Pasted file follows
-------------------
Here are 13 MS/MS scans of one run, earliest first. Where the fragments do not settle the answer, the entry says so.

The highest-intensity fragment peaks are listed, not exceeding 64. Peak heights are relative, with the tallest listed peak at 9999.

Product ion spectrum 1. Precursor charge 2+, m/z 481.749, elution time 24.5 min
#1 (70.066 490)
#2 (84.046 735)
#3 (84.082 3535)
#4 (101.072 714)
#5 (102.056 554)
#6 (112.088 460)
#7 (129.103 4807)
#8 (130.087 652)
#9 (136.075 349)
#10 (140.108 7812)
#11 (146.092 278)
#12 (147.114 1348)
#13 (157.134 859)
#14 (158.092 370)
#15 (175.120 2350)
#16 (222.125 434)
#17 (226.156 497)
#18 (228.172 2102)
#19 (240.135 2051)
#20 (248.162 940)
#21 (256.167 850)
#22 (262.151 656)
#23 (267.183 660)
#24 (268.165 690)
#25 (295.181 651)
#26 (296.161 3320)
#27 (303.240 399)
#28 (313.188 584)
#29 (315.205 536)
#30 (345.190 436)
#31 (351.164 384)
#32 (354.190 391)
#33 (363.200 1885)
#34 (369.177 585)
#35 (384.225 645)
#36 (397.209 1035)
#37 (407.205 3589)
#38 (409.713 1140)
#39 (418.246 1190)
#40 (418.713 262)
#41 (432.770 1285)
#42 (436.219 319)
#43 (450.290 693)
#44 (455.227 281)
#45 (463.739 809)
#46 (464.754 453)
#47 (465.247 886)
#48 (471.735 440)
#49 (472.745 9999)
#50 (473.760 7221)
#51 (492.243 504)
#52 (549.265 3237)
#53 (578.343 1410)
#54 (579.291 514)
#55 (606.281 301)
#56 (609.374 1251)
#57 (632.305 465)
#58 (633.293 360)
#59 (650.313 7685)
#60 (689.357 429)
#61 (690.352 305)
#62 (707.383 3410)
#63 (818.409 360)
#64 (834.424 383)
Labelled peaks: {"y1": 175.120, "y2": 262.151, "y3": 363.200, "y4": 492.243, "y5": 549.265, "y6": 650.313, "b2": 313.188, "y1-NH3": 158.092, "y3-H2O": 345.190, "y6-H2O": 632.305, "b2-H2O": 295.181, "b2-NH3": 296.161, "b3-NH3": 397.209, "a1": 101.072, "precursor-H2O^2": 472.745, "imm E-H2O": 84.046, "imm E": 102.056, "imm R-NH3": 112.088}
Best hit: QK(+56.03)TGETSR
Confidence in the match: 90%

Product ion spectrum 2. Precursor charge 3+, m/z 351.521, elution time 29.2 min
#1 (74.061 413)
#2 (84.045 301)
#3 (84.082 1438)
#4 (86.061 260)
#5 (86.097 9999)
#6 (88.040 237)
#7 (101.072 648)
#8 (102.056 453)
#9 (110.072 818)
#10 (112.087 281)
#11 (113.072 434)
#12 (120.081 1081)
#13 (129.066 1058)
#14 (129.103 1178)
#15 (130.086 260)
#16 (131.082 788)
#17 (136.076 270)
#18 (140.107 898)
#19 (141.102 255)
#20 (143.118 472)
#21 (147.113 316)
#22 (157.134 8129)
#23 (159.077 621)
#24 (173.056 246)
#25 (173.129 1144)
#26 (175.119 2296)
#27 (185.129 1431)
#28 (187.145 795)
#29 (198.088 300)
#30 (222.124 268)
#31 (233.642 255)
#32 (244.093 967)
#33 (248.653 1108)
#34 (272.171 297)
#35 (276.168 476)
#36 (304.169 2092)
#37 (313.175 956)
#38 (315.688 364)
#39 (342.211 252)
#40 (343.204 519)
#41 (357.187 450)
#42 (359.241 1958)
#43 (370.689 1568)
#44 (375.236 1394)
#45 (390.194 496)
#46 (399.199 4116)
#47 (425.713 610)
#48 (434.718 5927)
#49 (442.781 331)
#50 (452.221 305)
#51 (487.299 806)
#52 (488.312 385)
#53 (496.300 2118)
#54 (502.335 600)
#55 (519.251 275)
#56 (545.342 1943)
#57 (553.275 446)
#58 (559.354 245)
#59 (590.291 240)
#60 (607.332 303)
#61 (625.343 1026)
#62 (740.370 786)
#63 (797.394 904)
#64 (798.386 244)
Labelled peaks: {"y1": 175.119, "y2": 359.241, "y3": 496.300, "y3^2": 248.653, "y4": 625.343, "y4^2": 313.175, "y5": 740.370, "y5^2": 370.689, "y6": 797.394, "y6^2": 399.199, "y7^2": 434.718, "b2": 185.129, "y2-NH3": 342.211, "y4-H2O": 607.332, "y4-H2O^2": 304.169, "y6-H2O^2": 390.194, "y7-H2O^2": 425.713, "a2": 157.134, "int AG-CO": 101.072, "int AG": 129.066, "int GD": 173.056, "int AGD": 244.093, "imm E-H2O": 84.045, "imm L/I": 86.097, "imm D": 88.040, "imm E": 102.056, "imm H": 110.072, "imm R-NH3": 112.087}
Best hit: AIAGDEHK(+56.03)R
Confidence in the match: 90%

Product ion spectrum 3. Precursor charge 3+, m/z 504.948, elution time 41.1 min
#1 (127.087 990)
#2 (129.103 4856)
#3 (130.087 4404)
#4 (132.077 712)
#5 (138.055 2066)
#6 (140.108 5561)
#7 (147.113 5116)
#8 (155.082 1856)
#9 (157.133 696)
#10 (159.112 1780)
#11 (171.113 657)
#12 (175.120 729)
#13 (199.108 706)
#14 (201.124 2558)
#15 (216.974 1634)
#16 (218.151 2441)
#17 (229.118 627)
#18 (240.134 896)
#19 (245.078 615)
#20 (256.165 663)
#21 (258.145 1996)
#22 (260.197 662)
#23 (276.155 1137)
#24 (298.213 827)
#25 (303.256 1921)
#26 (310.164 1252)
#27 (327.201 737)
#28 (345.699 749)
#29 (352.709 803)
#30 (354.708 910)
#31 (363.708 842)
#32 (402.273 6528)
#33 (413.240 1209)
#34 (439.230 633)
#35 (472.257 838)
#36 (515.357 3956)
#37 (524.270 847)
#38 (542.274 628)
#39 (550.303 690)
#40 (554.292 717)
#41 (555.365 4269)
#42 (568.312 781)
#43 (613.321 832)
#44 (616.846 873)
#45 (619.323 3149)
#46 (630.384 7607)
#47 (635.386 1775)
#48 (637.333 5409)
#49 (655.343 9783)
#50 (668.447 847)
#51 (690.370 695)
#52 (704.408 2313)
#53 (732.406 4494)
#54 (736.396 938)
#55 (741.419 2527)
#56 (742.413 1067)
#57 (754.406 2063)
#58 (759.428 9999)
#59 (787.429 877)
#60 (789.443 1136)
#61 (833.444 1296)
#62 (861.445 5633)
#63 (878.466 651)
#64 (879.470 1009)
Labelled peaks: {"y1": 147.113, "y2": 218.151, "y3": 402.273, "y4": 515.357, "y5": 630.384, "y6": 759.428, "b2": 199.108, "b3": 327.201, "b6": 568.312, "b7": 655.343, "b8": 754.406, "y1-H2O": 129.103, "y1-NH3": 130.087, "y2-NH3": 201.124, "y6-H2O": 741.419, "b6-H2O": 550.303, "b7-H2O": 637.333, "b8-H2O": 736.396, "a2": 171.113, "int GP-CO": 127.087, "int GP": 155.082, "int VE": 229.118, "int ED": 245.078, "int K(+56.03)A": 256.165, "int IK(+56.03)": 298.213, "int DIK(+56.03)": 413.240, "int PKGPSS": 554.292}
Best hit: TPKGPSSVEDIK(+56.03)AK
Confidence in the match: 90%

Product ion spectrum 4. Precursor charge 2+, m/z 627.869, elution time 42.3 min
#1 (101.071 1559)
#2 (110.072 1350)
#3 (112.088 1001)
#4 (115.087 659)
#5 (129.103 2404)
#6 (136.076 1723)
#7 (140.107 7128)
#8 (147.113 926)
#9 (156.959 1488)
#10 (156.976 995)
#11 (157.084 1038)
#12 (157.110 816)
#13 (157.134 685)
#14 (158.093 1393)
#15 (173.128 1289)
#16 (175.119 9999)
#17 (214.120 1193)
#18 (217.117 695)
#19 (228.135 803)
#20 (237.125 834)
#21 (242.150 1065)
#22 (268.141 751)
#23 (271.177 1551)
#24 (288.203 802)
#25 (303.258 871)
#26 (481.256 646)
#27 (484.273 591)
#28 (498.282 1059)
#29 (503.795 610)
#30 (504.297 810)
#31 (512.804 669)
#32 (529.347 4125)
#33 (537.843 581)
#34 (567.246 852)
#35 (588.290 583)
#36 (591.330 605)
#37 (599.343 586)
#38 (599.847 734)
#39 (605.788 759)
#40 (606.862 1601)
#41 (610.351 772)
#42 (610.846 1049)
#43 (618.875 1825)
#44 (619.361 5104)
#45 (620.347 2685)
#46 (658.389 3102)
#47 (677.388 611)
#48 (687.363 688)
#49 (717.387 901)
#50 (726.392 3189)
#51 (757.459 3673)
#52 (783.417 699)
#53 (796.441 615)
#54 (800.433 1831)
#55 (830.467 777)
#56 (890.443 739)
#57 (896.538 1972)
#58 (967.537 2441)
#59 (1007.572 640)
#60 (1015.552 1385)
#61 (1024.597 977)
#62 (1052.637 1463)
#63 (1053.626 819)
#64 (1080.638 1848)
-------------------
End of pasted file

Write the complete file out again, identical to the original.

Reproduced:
Here are 13 MS/MS scans of one run, earliest first. Where the fragments do not settle the answer, the entry says so.

The highest-intensity fragment peaks are listed, not exceeding 64. Peak heights are relative, with the tallest listed peak at 9999.

Product ion spectrum 1. Precursor charge 2+, m/z 481.749, elution time 24.5 min
#1 (70.066 490)
#2 (84.046 735)
#3 (84.082 3535)
#4 (101.072 714)
#5 (102.056 554)
#6 (112.088 460)
#7 (129.103 4807)
#8 (130.087 652)
#9 (136.075 349)
#10 (140.108 7812)
#11 (146.092 278)
#12 (147.114 1348)
#13 (157.134 859)
#14 (158.092 370)
#15 (175.120 2350)
#16 (222.125 434)
#17 (226.156 497)
#18 (228.172 2102)
#19 (240.135 2051)
#20 (248.162 940)
#21 (256.167 850)
#22 (262.151 656)
#23 (267.183 660)
#24 (268.165 690)
#25 (295.181 651)
#26 (296.161 3320)
#27 (303.240 399)
#28 (313.188 584)
#29 (315.205 536)
#30 (345.190 436)
#31 (351.164 384)
#32 (354.190 391)
#33 (363.200 1885)
#34 (369.177 585)
#35 (384.225 645)
#36 (397.209 1035)
#37 (407.205 3589)
#38 (409.713 1140)
#39 (418.246 1190)
#40 (418.713 262)
#41 (432.770 1285)
#42 (436.219 319)
#43 (450.290 693)
#44 (455.227 281)
#45 (463.739 809)
#46 (464.754 453)
#47 (465.247 886)
#48 (471.735 440)
#49 (472.745 9999)
#50 (473.760 7221)
#51 (492.243 504)
#52 (549.265 3237)
#53 (578.343 1410)
#54 (579.291 514)
#55 (606.281 301)
#56 (609.374 1251)
#57 (632.305 465)
#58 (633.293 360)
#59 (650.313 7685)
#60 (689.357 429)
#61 (690.352 305)
#62 (707.383 3410)
#63 (818.409 360)
#64 (834.424 383)
Labelled peaks: {"y1": 175.120, "y2": 262.151, "y3": 363.200, "y4": 492.243, "y5": 549.265, "y6": 650.313, "b2": 313.188, "y1-NH3": 158.092, "y3-H2O": 345.190, "y6-H2O": 632.305, "b2-H2O": 295.181, "b2-NH3": 296.161, "b3-NH3": 397.209, "a1": 101.072, "precursor-H2O^2": 472.745, "imm E-H2O": 84.046, "imm E": 102.056, "imm R-NH3": 112.088}
Best hit: QK(+56.03)TGETSR
Confidence in the match: 90%

Product ion spectrum 2. Precursor charge 3+, m/z 351.521, elution time 29.2 min
#1 (74.061 413)
#2 (84.045 301)
#3 (84.082 1438)
#4 (86.061 260)
#5 (86.097 9999)
#6 (88.040 237)
#7 (101.072 648)
#8 (102.056 453)
#9 (110.072 818)
#10 (112.087 281)
#11 (113.072 434)
#12 (120.081 1081)
#13 (129.066 1058)
#14 (129.103 1178)
#15 (130.086 260)
#16 (131.082 788)
#17 (136.076 270)
#18 (140.107 898)
#19 (141.102 255)
#20 (143.118 472)
#21 (147.113 316)
#22 (157.134 8129)
#23 (159.077 621)
#24 (173.056 246)
#25 (173.129 1144)
#26 (175.119 2296)
#27 (185.129 1431)
#28 (187.145 795)
#29 (198.088 300)
#30 (222.124 268)
#31 (233.642 255)
#32 (244.093 967)
#33 (248.653 1108)
#34 (272.171 297)
#35 (276.168 476)
#36 (304.169 2092)
#37 (313.175 956)
#38 (315.688 364)
#39 (342.211 252)
#40 (343.204 519)
#41 (357.187 450)
#42 (359.241 1958)
#43 (370.689 1568)
#44 (375.236 1394)
#45 (390.194 496)
#46 (399.199 4116)
#47 (425.713 610)
#48 (434.718 5927)
#49 (442.781 331)
#50 (452.221 305)
#51 (487.299 806)
#52 (488.312 385)
#53 (496.300 2118)
#54 (502.335 600)
#55 (519.251 275)
#56 (545.342 1943)
#57 (553.275 446)
#58 (559.354 245)
#59 (590.291 240)
#60 (607.332 303)
#61 (625.343 1026)
#62 (740.370 786)
#63 (797.394 904)
#64 (798.386 244)
Labelled peaks: {"y1": 175.119, "y2": 359.241, "y3": 496.300, "y3^2": 248.653, "y4": 625.343, "y4^2": 313.175, "y5": 740.370, "y5^2": 370.689, "y6": 797.394, "y6^2": 399.199, "y7^2": 434.718, "b2": 185.129, "y2-NH3": 342.211, "y4-H2O": 607.332, "y4-H2O^2": 304.169, "y6-H2O^2": 390.194, "y7-H2O^2": 425.713, "a2": 157.134, "int AG-CO": 101.072, "int AG": 129.066, "int GD": 173.056, "int AGD": 244.093, "imm E-H2O": 84.045, "imm L/I": 86.097, "imm D": 88.040, "imm E": 102.056, "imm H": 110.072, "imm R-NH3": 112.087}
Best hit: AIAGDEHK(+56.03)R
Confidence in the match: 90%

Product ion spectrum 3. Precursor charge 3+, m/z 504.948, elution time 41.1 min
#1 (127.087 990)
#2 (129.103 4856)
#3 (130.087 4404)
#4 (132.077 712)
#5 (138.055 2066)
#6 (140.108 5561)
#7 (147.113 5116)
#8 (155.082 1856)
#9 (157.133 696)
#10 (159.112 1780)
#11 (171.113 657)
#12 (175.120 729)
#13 (199.108 706)
#14 (201.124 2558)
#15 (216.974 1634)
#16 (218.151 2441)
#17 (229.118 627)
#18 (240.134 896)
#19 (245.078 615)
#20 (256.165 663)
#21 (258.145 1996)
#22 (260.197 662)
#23 (276.155 1137)
#24 (298.213 827)
#25 (303.256 1921)
#26 (310.164 1252)
#27 (327.201 737)
#28 (345.699 749)
#29 (352.709 803)
#30 (354.708 910)
#31 (363.708 842)
#32 (402.273 6528)
#33 (413.240 1209)
#34 (439.230 633)
#35 (472.257 838)
#36 (515.357 3956)
#37 (524.270 847)
#38 (542.274 628)
#39 (550.303 690)
#40 (554.292 717)
#41 (555.365 4269)
#42 (568.312 781)
#43 (613.321 832)
#44 (616.846 873)
#45 (619.323 3149)
#46 (630.384 7607)
#47 (635.386 1775)
#48 (637.333 5409)
#49 (655.343 9783)
#50 (668.447 847)
#51 (690.370 695)
#52 (704.408 2313)
#53 (732.406 4494)
#54 (736.396 938)
#55 (741.419 2527)
#56 (742.413 1067)
#57 (754.406 2063)
#58 (759.428 9999)
#59 (787.429 877)
#60 (789.443 1136)
#61 (833.444 1296)
#62 (861.445 5633)
#63 (878.466 651)
#64 (879.470 1009)
Labelled peaks: {"y1": 147.113, "y2": 218.151, "y3": 402.273, "y4": 515.357, "y5": 630.384, "y6": 759.428, "b2": 199.108, "b3": 327.201, "b6": 568.312, "b7": 655.343, "b8": 754.406, "y1-H2O": 129.103, "y1-NH3": 130.087, "y2-NH3": 201.124, "y6-H2O": 741.419, "b6-H2O": 550.303, "b7-H2O": 637.333, "b8-H2O": 736.396, "a2": 171.113, "int GP-CO": 127.087, "int GP": 155.082, "int VE": 229.118, "int ED": 245.078, "int K(+56.03)A": 256.165, "int IK(+56.03)": 298.213, "int DIK(+56.03)": 413.240, "int PKGPSS": 554.292}
Best hit: TPKGPSSVEDIK(+56.03)AK
Confidence in the match: 90%

Product ion spectrum 4. Precursor charge 2+, m/z 627.869, elution time 42.3 min
#1 (101.071 1559)
#2 (110.072 1350)
#3 (112.088 1001)
#4 (115.087 659)
#5 (129.103 2404)
#6 (136.076 1723)
#7 (140.107 7128)
#8 (147.113 926)
#9 (156.959 1488)
#10 (156.976 995)
#11 (157.084 1038)
#12 (157.110 816)
#13 (157.134 685)
#14 (158.093 1393)
#15 (173.128 1289)
#16 (175.119 9999)
#17 (214.120 1193)
#18 (217.117 695)
#19 (228.135 803)
#20 (237.125 834)
#21 (242.150 1065)
#22 (268.141 751)
#23 (271.177 1551)
#24 (288.203 802)
#25 (303.258 871)
#26 (481.256 646)
#27 (484.273 591)
#28 (498.282 1059)
#29 (503.795 610)
#30 (504.297 810)
#31 (512.804 669)
#32 (529.347 4125)
#33 (537.843 581)
#34 (567.246 852)
#35 (588.290 583)
#36 (591.330 605)
#37 (599.343 586)
#38 (599.847 734)
#39 (605.788 759)
#40 (606.862 1601)
#41 (610.351 772)
#42 (610.846 1049)
#43 (618.875 1825)
#44 (619.361 5104)
#45 (620.347 2685)
#46 (658.389 3102)
#47 (677.388 611)
#48 (687.363 688)
#49 (717.387 901)
#50 (726.392 3189)
#51 (757.459 3673)
#52 (783.417 699)
#53 (796.441 615)
#54 (800.433 1831)
#55 (830.467 777)
#56 (890.443 739)
#57 (896.538 1972)
#58 (967.537 2441)
#59 (1007.572 640)
#60 (1015.552 1385)
#61 (1024.597 977)
#62 (1052.637 1463)
#63 (1053.626 819)
#64 (1080.638 1848)